He hears Doug’s voice, far, far away—or so it seems, he’s dating Jackie, Evens’ old girlfriend. He now joins Bill and Judy, he knows he can borrow a few bucks from Bill if he has to, needs to. The side window has a light chunk of the moon showing, all around it is a dark sky, and he falls down—purposely, onto the soft cushion at the edge of the booth, by Judy.
This whole business of drinking night after night has made Evens thirsty. Bill notices Chick’s glass of beer is empty. Bill says—in a wholehearted way, “Come on let’s get another round,” he is smiling, waves the waitress over—
“As long as the glass is cold, and the beer is cold, I like it,” say Evens.
These two bars have been a place for the neighborhood boys to drink at —from the cradle to the grave (or for most of them it will be); they are drunks and they don’t even know it, at such a young age too. Chick is but nineteen-years old, Ace is twenty-nine, and Jackie is his age and Doug perhaps five years older, and Roger is Doug’s age, thereabouts (Bill will die before his 40th birthday—electrocuted; Roger at 65, or thereabouts, Al Juneau at 63—in all cases alcoholism will play a part in their deaths: Don in his early 40s from alcoholism; Jerry Hino in his mid-forties—a car transmission will fall and cave-in his chest; Dave in his mid-sixties from cancer; Kathy S., Evens’ old girlfriend will die in ten-years or less, a car accident; Betty will die of alcoholism a short while after her husband, in her 40s; Lorimar at 66 of cancer), and on and on. From the looks of things—should a bystander take notes—the so called Donkeyland Neighborhood Gang, so named by the police, the Cayuga Street neighborhood, in essence, one would think they were all weaned from infancy to infinity at these two bars, on beer, wine and whiskey—and cigarettes.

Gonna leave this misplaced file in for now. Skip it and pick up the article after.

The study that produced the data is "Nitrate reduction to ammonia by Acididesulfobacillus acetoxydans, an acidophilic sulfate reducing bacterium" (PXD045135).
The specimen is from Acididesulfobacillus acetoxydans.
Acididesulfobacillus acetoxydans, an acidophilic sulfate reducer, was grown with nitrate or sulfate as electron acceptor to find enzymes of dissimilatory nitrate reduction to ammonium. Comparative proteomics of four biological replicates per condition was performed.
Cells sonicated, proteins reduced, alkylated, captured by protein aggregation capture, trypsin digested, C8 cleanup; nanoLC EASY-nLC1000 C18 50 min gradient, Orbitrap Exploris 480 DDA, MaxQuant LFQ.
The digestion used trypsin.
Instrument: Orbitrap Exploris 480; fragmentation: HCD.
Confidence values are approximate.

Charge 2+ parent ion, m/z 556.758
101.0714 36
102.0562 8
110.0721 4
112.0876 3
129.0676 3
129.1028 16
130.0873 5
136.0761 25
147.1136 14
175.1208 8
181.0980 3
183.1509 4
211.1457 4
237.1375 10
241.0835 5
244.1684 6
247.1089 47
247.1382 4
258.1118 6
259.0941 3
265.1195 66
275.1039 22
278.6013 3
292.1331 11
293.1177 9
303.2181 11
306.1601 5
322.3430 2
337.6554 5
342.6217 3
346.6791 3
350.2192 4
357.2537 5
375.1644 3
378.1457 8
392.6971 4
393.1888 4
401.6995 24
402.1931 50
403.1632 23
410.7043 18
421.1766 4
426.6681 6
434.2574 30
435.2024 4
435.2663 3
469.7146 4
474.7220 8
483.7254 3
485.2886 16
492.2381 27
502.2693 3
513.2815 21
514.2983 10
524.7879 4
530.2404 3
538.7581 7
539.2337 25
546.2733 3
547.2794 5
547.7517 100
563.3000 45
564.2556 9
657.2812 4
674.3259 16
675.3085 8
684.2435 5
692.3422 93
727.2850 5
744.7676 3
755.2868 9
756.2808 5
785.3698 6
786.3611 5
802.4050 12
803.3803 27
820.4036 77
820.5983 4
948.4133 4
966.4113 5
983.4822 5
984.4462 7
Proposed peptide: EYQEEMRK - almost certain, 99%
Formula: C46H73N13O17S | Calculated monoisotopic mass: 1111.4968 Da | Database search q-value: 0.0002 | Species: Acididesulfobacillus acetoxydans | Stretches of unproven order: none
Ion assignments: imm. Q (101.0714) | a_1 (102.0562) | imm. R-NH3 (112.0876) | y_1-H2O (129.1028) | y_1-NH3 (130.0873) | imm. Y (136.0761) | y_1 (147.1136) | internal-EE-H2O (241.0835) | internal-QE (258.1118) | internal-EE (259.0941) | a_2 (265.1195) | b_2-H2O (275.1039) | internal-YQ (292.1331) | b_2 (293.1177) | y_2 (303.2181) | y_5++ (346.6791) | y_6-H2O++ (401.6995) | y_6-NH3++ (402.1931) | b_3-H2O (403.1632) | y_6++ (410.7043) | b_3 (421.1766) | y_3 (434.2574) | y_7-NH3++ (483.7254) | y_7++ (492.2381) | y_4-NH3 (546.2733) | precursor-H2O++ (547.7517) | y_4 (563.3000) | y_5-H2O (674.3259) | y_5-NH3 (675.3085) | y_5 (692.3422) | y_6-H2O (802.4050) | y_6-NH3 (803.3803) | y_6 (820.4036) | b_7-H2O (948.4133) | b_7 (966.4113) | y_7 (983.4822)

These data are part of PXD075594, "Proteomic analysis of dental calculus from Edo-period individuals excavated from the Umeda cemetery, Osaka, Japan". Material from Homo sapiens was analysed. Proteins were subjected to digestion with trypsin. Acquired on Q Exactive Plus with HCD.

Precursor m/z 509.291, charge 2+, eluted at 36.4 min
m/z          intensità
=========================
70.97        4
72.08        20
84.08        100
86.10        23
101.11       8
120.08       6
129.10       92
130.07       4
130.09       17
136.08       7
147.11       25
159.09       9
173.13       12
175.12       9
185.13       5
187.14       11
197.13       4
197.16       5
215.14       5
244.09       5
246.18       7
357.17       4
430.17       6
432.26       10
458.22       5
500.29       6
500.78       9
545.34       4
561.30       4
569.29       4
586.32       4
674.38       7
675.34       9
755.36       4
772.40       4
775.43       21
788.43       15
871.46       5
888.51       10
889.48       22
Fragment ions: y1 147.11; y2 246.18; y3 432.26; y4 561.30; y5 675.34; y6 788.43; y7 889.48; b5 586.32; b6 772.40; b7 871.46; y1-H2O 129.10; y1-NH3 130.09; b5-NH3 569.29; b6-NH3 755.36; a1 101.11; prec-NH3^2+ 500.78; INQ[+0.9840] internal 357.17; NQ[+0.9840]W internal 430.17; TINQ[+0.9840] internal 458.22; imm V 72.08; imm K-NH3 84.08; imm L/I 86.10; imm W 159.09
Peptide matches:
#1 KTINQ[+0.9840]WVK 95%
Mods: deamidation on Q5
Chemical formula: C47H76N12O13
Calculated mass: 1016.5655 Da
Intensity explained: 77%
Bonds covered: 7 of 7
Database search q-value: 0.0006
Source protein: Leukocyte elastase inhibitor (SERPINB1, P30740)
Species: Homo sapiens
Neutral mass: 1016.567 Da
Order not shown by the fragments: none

Inside the Mt. Airy bar, is an inexorable dampness, grayness like a mist that lingers, it reeks (The Great Northern Railroad is down and under the Jackson Street Bridge—and just outside the bar, you can hear the trains coming and going sporadically. On the other side of the bridge are the warehouses). The jukebox is playing “I’m Sorry,” by Brenda Lee (Gunner’s song, whom is now becoming a truck driver, he was the one that likes to gun his car, especially his black 1940 Ford up and down Cayuga Street, racing his pal, Mouse, waking up the dead at the nearby Oakland Cemetery). Now the jukebox it was playing something by Jack Scott, Elvis of course will be playing soon, a half dozen times along with Ricky Nelson, and thereafter the Beatles—no one really cares for the Beatles all that much in Donkeyland, a group that’s been out a few years—Tom T. Hall is singing something called, PTA or is it something about old dogs and children, not sure. Most all the males in the bar have their shirtsleeves rolled up, past their elbows, some are chewing tobacco—a noisy veracious lot, but more under control than Bram’s across the street—over there, there is a pool table; some of the boys will shift bars later on, as to break the monotony, those in Bram’s—bumping into each other as they crisscross Jackson street to reach the other waterhole.
The waitress is in her forties, has a shabby apron on, the Italian owner is her lover, he’s married, but after they close up the bar, she settles down in his office with him, they’ll not leave until close to three o’clock in the morning.